Lost in the Movies: The Straight Story as Twin Peaks Cinema #25 - Long Road Home (podcast)

The Straight Story as Twin Peaks Cinema #25 - Long Road Home (podcast)

The first connection that leaps to mind between the bizarre Twin Peaks and the down-to-earth The Straight Story is their mutual roots in small town Americana. The early nineties series is set in the Pacific Northwest while the late nineties feature unfolds across a couple Midwestern states but they share a sense of communal warmth and sadness, of old men moving slowly about their daily business and neighbors wondering what's going on in the house next door. Both works use this comforting familiarity as a springboard, in Peaks' case for an increasingly supernatural murder mystery, in Straight's case as a more literal point of departure for a character's odyssey. In some ways, The Straight Story bares even more resemblance to the third season which came afterwards, given its road trip nature and even some of its images and dramatic moments (the storytelling surrounding Agent Dale Cooper and Alvin Straight harbors some striking similarities). The Straight Story was David Lynch's closest collaboration with editor/producer Mary Sweeney, since she actually originated the project herself: purchasing the rights, co-writing the screenplay with John Roach, and shopping the script to Lynch who was initially uninterested. This is one reason the film is included after last month's Lost Highway and before Sweeney's own directorial debut under "Long Road Home" banner for this season/miniseries of Twin Peaks Cinema. Another reason is, of course, the centrality of a literal road to this story - it feels like the in-between journey from the previous episode to our next, and last.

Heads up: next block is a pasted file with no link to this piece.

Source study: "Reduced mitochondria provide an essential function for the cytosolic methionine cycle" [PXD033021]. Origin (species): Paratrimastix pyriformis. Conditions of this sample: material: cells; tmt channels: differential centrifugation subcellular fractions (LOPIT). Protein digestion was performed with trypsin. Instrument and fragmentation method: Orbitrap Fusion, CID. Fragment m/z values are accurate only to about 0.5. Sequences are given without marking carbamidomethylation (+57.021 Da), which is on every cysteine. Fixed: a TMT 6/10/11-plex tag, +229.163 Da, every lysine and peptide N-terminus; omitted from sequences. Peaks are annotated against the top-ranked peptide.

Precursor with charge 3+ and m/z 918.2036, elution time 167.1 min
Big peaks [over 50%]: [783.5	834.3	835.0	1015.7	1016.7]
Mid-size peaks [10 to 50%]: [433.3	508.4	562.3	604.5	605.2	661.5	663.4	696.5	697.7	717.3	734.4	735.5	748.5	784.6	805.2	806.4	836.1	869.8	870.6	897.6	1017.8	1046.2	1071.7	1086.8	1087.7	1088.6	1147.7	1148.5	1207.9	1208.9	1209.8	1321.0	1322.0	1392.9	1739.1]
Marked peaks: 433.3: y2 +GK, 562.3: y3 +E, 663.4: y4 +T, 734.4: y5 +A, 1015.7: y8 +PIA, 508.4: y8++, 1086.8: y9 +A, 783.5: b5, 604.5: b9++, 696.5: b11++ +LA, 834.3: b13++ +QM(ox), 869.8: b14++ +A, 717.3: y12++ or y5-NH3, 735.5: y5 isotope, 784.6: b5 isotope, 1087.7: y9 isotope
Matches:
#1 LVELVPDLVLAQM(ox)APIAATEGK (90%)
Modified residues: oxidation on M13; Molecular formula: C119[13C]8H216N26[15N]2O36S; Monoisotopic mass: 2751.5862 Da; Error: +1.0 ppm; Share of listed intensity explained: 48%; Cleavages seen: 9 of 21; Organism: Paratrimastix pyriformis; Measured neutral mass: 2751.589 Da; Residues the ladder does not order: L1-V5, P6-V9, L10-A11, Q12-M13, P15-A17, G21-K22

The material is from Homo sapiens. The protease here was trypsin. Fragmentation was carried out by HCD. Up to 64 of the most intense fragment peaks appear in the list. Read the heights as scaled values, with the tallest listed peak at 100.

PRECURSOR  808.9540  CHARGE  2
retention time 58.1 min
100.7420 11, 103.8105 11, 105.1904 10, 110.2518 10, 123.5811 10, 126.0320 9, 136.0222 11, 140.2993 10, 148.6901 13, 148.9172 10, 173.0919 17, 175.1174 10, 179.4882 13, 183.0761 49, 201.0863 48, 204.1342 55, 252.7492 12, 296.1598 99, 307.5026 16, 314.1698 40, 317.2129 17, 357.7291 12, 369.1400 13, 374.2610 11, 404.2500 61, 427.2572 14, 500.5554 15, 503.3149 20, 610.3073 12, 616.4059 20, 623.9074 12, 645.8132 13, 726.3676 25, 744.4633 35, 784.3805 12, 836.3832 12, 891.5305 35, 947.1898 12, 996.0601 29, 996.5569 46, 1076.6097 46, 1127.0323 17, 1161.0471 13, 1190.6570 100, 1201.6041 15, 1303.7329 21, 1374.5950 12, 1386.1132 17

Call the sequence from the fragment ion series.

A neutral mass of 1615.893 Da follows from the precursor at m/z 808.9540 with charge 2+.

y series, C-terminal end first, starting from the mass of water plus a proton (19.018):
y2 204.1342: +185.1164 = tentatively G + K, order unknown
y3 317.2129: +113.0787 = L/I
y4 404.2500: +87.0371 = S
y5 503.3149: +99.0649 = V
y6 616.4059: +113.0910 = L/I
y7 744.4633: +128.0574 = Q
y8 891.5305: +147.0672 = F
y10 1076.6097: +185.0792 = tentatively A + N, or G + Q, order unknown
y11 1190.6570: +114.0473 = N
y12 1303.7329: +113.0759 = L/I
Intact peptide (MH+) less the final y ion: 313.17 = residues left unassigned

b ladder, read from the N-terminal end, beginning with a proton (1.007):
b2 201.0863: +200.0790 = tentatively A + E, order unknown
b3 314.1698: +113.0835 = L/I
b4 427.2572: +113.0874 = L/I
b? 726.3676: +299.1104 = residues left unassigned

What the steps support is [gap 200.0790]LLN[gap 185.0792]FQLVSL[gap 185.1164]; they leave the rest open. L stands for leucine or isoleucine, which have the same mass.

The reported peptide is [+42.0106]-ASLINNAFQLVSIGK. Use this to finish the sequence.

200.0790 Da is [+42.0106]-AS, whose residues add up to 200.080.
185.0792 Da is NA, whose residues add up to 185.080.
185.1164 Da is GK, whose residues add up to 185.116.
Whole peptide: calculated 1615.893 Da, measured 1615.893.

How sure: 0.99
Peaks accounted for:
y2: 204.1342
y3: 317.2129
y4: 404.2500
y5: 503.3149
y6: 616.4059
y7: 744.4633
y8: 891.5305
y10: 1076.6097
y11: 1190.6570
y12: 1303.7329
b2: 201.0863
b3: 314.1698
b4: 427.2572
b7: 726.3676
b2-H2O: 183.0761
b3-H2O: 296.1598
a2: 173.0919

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"THE LAWN WINDING ROAD" by Megan Garvey (The Washington Post)

On Patreon for $1/month:
features broader discussion of the Civil War, Ken Burns documentary, "Lost Cause" mythos, etc

*in addition to ORATORY, COSTUME, and PSYCHOLOGICAL CHALLENGE I cite WORLDLINESS and STRATEGY as Frostian touchstones (I did not actually cite HISTORY as I claim in the podcast although it certainly does apply)

is sampled near the end of the podcast

(listen to a Patreon audio archive of my previous work/mentions)

In a complete survey of Lynch's filmography up to 2014 w/ individual review & in a broader essay

(including Lost Highway mentions not listed above)

Recently on Lost in the Movies podcast - Under the Skin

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